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Louisville man admitted to hospital with COVID symptoms, wakes up one month later

Demetrius Booker said he was admitted to the hospital in July 2020. He spent 95 days in the hospital, including a month in a medically-induced coma.

LOUISVILLE, Ky. — More than 200,000 people in Louisville have tested positive for COVID-19 since March 2020, according to the latest data. Although cases are on the decline, many people are still dealing with symptoms, months after their positive test.

Two men who experienced severe symptoms and complications shared their stories during the weekly COVID-19 briefing held by city health leaders Tuesday.

Demetrius Booker, a graphic designer with the University of Louisville J.B. Speed School of Engineering, described himself as a healthy father until the summer of 2020. When he got COVID, he lost his sense of taste, suffered from fatigue and a high fever, and had difficulty breathing.

Following urging from his sister, he was admitted to a Louisville hospital on July 18. The next thing he remembers is waking up at a Lexington hospital. His nurse told him that it had been 95 days since he had been admitted and he spent a month in an induced coma.

Booker said that if he had waited another day to go to the hospital, he wouldn't have survived.

Today, he said the only lasting effect of the virus has been with his breathing.

"It was explained to me that the lungs can heal, but they do not regenerate, so whatever damage is done is done," he said.

After his experience, Booker got the COVID-19 vaccine and recently received his booster shot.

"The one thing that kept just replaying in my head was basically when doctors tell you, 'Hey, if you get sick again like this, you're not going to make it,'" he said.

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Jody Demling had his battle with COVID very early on in the pandemic, in March 2020. Demling, the publisher of Cardinal Authority on the 24/7Sports Network, said he started experiencing symptoms while he was in Greensboro, North Carolina covering the ACC men's basketball tournament.

Demling said once the chills set in, his wife and family quarantined away from him. He kept in contact with his doctors and only experienced a fever for the first few days.

"About seven days later, I think it was April 1, I felt really terrible," Demling said. "I remember sneezing at one point, and it felt like every bone in my body was going to break."

Once his symptoms escalated, Demling said his wife called an ambulance to take him to the hospital. His family put on Hazmat suits to protect themselves as they got him out of the house.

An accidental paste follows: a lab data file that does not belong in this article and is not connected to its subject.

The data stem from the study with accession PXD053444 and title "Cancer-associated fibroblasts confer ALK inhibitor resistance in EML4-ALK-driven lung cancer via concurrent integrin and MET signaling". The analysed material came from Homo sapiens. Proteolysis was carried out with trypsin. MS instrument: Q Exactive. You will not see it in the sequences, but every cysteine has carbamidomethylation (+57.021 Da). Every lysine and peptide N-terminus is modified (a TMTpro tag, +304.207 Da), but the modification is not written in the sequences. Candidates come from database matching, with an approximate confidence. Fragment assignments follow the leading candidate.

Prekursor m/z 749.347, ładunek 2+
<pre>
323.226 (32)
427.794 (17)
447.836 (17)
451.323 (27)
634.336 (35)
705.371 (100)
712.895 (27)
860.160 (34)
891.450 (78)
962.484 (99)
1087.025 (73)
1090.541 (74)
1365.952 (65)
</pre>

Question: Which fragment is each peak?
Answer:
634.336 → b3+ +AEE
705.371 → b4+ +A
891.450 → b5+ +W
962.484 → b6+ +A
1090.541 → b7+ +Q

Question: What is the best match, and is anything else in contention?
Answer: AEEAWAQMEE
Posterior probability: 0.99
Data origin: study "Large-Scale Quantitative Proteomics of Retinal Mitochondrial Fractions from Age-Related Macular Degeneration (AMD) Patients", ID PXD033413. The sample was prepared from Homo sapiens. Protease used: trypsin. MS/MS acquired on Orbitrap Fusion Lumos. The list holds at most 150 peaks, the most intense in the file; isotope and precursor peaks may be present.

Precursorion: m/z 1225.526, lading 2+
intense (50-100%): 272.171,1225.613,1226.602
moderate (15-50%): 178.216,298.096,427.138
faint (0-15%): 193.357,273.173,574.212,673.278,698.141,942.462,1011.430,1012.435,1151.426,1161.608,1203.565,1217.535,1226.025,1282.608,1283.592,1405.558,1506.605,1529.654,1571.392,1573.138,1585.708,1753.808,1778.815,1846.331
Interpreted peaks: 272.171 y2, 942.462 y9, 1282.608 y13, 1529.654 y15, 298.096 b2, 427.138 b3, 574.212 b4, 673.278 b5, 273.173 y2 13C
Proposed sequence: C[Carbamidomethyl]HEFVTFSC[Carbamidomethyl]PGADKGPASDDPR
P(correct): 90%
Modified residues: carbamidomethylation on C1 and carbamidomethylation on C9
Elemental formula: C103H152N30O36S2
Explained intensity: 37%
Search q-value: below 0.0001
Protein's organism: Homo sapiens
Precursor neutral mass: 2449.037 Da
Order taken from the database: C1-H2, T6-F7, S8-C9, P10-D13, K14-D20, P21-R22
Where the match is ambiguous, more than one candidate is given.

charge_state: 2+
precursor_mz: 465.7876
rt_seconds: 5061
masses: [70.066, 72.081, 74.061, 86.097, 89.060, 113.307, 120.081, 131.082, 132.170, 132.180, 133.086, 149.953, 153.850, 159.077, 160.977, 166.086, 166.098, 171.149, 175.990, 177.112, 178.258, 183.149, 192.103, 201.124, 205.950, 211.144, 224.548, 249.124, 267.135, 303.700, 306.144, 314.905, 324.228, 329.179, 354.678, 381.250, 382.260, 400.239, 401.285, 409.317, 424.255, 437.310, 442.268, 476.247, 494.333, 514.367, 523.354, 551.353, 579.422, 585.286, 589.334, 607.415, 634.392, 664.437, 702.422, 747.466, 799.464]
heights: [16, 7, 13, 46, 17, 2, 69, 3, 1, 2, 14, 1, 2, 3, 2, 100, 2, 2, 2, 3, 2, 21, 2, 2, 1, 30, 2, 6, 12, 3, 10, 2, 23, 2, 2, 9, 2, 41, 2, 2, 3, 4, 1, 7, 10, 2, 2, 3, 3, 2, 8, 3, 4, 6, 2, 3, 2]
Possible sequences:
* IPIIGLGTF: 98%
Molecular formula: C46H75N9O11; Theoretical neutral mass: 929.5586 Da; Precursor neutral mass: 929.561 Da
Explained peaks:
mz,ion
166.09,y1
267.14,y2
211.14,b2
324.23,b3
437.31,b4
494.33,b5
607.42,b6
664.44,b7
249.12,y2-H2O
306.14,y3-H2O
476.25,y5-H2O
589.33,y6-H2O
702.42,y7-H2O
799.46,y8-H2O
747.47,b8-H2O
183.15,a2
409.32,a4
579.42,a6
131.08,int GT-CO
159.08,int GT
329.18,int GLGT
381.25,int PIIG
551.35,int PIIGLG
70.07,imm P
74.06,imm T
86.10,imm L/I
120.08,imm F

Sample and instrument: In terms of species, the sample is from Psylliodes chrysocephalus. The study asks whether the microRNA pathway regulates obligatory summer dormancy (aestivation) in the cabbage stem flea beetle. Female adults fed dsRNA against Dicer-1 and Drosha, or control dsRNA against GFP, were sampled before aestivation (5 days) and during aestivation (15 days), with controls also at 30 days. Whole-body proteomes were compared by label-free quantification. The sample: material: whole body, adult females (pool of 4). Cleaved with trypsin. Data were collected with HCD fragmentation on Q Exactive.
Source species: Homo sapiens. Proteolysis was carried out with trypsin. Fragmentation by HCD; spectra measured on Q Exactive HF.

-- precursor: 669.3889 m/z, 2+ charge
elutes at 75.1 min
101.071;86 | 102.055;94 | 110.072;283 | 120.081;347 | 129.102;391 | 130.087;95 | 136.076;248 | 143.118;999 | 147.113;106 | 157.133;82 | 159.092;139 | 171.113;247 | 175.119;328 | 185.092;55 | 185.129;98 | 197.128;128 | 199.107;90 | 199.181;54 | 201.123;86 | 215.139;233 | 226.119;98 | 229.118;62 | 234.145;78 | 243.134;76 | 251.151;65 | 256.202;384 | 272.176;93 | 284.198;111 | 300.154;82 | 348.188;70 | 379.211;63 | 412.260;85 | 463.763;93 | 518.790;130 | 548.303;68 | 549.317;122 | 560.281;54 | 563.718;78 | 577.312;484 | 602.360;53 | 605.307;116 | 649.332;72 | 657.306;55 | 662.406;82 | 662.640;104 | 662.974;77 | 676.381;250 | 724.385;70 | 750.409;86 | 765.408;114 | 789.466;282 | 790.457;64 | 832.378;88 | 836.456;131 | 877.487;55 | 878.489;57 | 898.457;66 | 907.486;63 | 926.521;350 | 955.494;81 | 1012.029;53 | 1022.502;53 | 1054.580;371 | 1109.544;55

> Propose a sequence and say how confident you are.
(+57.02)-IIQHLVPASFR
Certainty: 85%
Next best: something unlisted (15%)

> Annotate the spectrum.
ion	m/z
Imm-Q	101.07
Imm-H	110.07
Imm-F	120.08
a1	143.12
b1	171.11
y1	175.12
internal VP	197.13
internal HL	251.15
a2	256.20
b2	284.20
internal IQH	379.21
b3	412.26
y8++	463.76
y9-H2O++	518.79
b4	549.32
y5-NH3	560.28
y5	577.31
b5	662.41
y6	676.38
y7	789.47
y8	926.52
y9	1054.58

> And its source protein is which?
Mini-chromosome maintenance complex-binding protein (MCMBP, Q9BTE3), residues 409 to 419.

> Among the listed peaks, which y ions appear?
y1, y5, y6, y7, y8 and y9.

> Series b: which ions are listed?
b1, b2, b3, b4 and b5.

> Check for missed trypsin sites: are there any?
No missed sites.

Demling said he was put on a ventilator as soon as he arrived at the hospital and spent several days at the hospital. He was released on April 15 - but didn't start feeling truly better until months later.

"It was probably, I guess, July or August of 2020 - I felt like I was getting back to myself," he said.

Nearly two years later, Demling said he still has rough days, but his symptoms don't affect his everyday life.

"At this point, I'm very fortunate that I'm alive," Demling said.

He added that he and his wife had been vaccinated and boosted, something that was important to both of them.

"If I could do anything to prevent from having to feel that again, I'm going to do it," he said.

For those who are dealing with long-term symptoms of COVID-19, there are multiple places where they can find treatment.

UofL Health has a clinic specially focused on long-haul COVID-19 symptoms including headaches, shortness of breath, loss of taste or smell and brain fog, among others. 

The clinic opened in Oct. 2020 and Dr. Christian Furman, the medical director for the UofL Health Trager Institute, said having patients come to the clinic helps doctors have a better idea of how people can still deal with COVID-19 months, and even years, after they test positive.

At the Norton Infectious Diseases Institute Long-term COVID-19 Care Clinics, both adult and pediatric patients can connect to a team of specialists to address ongoing health needs caused by the virus.

Dr. Joseph Flynn, the chief administrator for Norton Medical Group, said unvaccinated patients are three times more likely to experience long-term COVID-19 symptoms compared to those who are vaccinated.

"We've seen everything from people who were marathoners who can't blow out birthday candles to people who were students and high functioning, and they have overarching brain fog, headaches, fatigue. It's a profound trauma," Dr. Flynn said.

Editor's Note: A previous version of this story said Demetrius Booker spent three months in a medically-induced coma. He was only in a coma for one month. This version has been corrected.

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